You can only claim back tax on your pension national insurance or savings if you have overpaid. The process is somewhat simple and familiar to reclaiming overpaid income tax.
You can easily overpay tax on your personal, company or state pension due to being aside the wrong tax code.
To claim back tax on your pension you will need:
Your pension and benefits information
Payslips from your work
You can simply contact HMRC with all this information and request data on all your tax contributions and a refund of any rebate due to you.
How to claim back tax on your savings
Savings accounts usually have the tax deducted from your interest before the money is paid into your account. This means tax can be overcharged wrongly with very few people noticing.
In some cases you should not even be paying tax on your savings as you earn below the personal allowance, you can go ahead and reclaim all the tax that has been deducted previously.
Except your savings are in an ISA (which is tax free) or you have filled in a R85 form to let your savings manager know that no tax should be charged on your savings as you are exempt, you will likely be paying tax on your savings.
You can reclaim the tax deducted from your savings by filling in a R4O form and sending this to your local tax office.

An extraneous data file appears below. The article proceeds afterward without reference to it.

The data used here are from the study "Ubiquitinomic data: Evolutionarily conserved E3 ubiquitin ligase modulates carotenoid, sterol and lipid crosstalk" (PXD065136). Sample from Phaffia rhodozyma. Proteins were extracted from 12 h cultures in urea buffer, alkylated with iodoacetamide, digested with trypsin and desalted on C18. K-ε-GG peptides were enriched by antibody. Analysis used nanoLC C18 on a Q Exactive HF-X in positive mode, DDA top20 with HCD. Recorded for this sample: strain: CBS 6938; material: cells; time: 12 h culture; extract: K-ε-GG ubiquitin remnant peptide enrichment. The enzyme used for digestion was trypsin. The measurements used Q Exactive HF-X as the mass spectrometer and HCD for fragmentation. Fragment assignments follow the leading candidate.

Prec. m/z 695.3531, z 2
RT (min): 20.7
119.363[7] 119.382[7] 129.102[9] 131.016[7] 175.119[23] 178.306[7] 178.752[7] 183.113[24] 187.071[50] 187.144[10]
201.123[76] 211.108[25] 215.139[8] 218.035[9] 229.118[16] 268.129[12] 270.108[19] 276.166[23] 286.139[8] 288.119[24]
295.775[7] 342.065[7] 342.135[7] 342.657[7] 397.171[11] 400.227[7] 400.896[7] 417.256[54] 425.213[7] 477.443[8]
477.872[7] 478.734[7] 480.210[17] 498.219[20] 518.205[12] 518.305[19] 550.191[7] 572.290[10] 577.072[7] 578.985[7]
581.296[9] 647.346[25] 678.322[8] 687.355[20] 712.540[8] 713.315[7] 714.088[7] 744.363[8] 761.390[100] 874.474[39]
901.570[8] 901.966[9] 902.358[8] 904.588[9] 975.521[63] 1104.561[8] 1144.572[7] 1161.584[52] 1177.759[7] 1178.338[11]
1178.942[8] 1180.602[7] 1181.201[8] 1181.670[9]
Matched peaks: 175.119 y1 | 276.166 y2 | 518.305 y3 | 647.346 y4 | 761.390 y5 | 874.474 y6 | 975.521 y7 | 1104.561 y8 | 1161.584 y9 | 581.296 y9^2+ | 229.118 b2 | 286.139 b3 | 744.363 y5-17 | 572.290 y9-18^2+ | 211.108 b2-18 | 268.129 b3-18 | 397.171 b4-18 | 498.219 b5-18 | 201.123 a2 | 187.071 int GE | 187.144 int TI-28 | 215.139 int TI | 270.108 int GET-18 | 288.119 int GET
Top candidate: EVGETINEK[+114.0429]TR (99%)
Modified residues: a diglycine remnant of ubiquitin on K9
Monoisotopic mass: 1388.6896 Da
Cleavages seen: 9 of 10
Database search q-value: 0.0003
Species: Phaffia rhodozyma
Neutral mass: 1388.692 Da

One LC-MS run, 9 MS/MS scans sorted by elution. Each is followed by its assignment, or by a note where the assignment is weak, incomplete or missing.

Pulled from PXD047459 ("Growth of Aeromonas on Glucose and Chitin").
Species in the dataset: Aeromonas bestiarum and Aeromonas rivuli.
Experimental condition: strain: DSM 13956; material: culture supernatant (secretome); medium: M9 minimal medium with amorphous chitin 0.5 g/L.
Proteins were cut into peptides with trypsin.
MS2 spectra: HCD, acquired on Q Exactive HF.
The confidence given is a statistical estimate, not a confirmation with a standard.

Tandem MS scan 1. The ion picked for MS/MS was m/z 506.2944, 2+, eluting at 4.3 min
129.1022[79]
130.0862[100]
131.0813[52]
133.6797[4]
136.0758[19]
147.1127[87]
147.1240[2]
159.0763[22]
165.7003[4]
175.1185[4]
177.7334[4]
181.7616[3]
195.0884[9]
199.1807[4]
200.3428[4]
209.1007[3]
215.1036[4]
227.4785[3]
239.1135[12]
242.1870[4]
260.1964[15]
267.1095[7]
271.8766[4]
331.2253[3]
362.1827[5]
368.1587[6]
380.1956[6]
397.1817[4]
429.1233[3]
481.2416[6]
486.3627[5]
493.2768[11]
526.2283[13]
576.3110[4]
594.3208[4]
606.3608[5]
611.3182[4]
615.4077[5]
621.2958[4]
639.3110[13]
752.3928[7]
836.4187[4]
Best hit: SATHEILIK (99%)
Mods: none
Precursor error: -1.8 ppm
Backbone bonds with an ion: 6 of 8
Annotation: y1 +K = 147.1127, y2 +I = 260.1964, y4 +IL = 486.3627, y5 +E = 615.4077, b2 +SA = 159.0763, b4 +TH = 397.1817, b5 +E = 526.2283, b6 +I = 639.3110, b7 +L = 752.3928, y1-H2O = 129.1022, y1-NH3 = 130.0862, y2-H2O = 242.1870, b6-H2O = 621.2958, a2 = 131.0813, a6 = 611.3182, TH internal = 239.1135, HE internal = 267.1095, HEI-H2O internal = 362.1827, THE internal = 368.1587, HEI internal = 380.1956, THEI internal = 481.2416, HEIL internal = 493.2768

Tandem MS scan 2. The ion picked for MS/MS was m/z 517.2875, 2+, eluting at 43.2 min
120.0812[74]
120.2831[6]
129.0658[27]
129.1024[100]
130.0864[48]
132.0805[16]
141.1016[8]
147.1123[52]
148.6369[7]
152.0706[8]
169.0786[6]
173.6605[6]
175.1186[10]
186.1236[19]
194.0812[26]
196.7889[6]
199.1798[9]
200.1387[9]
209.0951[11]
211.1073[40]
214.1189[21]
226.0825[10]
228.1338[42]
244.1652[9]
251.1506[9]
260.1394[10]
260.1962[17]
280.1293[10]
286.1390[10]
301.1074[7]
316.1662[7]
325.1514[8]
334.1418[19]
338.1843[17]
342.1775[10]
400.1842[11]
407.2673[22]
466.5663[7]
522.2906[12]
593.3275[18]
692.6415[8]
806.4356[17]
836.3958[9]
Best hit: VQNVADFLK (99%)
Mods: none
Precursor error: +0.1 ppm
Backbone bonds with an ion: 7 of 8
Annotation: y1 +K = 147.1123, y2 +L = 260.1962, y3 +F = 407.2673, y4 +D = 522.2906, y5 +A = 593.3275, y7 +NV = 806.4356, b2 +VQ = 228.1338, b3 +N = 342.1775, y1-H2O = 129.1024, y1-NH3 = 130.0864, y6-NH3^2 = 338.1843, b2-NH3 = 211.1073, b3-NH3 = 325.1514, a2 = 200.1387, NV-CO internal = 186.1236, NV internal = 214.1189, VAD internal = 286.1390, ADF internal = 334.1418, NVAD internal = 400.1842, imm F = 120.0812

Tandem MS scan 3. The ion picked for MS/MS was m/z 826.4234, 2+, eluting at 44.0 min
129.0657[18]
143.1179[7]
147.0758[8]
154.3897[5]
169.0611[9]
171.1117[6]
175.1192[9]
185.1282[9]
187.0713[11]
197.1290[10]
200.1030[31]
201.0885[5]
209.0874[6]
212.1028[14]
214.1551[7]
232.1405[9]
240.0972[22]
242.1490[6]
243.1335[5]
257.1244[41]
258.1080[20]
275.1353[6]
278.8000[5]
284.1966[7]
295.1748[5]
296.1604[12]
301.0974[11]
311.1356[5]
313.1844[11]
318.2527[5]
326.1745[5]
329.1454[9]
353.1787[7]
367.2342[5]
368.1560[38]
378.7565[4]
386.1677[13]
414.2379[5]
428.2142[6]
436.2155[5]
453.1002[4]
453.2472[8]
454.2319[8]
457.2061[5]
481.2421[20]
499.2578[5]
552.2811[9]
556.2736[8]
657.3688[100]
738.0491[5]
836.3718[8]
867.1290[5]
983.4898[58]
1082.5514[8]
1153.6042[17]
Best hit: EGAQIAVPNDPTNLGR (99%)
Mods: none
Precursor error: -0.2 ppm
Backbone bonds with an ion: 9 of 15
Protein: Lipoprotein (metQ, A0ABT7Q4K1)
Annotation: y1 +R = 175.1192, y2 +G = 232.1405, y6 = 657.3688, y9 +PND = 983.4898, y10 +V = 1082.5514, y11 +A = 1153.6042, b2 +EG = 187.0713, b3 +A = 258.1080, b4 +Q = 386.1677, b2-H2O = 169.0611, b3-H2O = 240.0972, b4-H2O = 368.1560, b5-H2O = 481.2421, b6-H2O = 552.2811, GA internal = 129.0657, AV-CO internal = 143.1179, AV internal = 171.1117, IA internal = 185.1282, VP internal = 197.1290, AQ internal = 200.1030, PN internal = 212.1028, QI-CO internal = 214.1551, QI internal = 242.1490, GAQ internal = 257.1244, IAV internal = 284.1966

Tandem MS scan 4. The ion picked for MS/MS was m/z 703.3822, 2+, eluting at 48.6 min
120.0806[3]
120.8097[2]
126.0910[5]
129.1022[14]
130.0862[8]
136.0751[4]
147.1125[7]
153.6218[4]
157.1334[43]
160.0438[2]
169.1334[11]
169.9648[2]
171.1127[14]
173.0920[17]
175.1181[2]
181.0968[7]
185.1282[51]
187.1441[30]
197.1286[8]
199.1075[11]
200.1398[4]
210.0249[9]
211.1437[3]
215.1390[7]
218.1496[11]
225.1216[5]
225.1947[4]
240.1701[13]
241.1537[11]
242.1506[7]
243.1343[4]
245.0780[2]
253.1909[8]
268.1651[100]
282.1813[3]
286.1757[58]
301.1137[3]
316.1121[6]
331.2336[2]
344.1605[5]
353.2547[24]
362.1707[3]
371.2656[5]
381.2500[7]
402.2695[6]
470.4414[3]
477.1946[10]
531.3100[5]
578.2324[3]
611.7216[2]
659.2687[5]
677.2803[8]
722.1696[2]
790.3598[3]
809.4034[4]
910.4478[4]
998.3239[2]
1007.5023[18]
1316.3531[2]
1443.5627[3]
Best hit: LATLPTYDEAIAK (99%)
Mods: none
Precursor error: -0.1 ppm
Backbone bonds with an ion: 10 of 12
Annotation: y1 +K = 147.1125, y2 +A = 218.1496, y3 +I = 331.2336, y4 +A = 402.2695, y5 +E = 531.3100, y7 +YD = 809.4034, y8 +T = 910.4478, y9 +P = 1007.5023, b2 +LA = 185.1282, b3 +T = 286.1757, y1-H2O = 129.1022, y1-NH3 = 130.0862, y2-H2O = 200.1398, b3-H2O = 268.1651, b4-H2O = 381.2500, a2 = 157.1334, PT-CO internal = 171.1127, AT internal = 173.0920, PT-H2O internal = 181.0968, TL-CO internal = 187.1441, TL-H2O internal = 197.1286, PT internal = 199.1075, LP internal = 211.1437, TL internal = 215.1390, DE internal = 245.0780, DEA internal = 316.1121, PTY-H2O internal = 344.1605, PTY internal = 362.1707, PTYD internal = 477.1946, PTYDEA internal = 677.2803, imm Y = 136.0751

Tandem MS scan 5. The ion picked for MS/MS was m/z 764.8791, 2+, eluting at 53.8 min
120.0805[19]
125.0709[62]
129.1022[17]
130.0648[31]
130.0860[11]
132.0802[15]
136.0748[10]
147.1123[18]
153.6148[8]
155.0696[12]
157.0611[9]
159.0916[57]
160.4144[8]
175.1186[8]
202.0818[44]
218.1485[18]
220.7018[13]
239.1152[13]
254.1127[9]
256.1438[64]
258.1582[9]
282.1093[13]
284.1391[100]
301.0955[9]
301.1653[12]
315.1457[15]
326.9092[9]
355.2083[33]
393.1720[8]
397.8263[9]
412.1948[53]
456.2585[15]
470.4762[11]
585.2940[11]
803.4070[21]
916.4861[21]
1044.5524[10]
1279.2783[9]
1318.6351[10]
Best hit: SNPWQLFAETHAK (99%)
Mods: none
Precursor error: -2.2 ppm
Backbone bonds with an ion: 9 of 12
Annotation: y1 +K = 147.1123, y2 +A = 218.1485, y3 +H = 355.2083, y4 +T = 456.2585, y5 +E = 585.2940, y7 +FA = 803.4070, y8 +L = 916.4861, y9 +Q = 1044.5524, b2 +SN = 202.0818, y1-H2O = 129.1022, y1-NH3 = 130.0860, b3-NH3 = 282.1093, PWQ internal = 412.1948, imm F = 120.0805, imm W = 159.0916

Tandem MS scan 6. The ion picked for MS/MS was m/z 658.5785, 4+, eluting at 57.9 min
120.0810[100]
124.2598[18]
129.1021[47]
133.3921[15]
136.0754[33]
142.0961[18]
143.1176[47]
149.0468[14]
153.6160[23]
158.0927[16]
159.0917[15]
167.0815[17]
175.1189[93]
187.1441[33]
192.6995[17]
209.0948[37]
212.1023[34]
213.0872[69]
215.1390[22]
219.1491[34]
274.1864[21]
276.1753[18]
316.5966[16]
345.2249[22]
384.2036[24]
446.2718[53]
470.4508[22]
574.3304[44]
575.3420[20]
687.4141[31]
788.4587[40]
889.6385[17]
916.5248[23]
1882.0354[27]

Have you overpaid on your national insurance?
This can be the case if you have had a variety of jobs over the year or your self employed earnings( if you are self employed) fell below the annual small earnings limit. In this second case You should write to HMRC within 12 months for a refund on any national insurance contributions that have been overpaid.
In all other cases there is no limit on when you can reclaim your national insurance overpayments if you have
Worked in more than one job
Been self employed and employed
You have not made enough voluntary contributions to be eligible for a state pension
In any other cases you will have a six year time limit to reclaim any overpaid national insurance.
To make a claim for national insurance refunds visit the gov.uk website or call HMRC. It is somewhat complicated and the structure may have changed since the time of writing.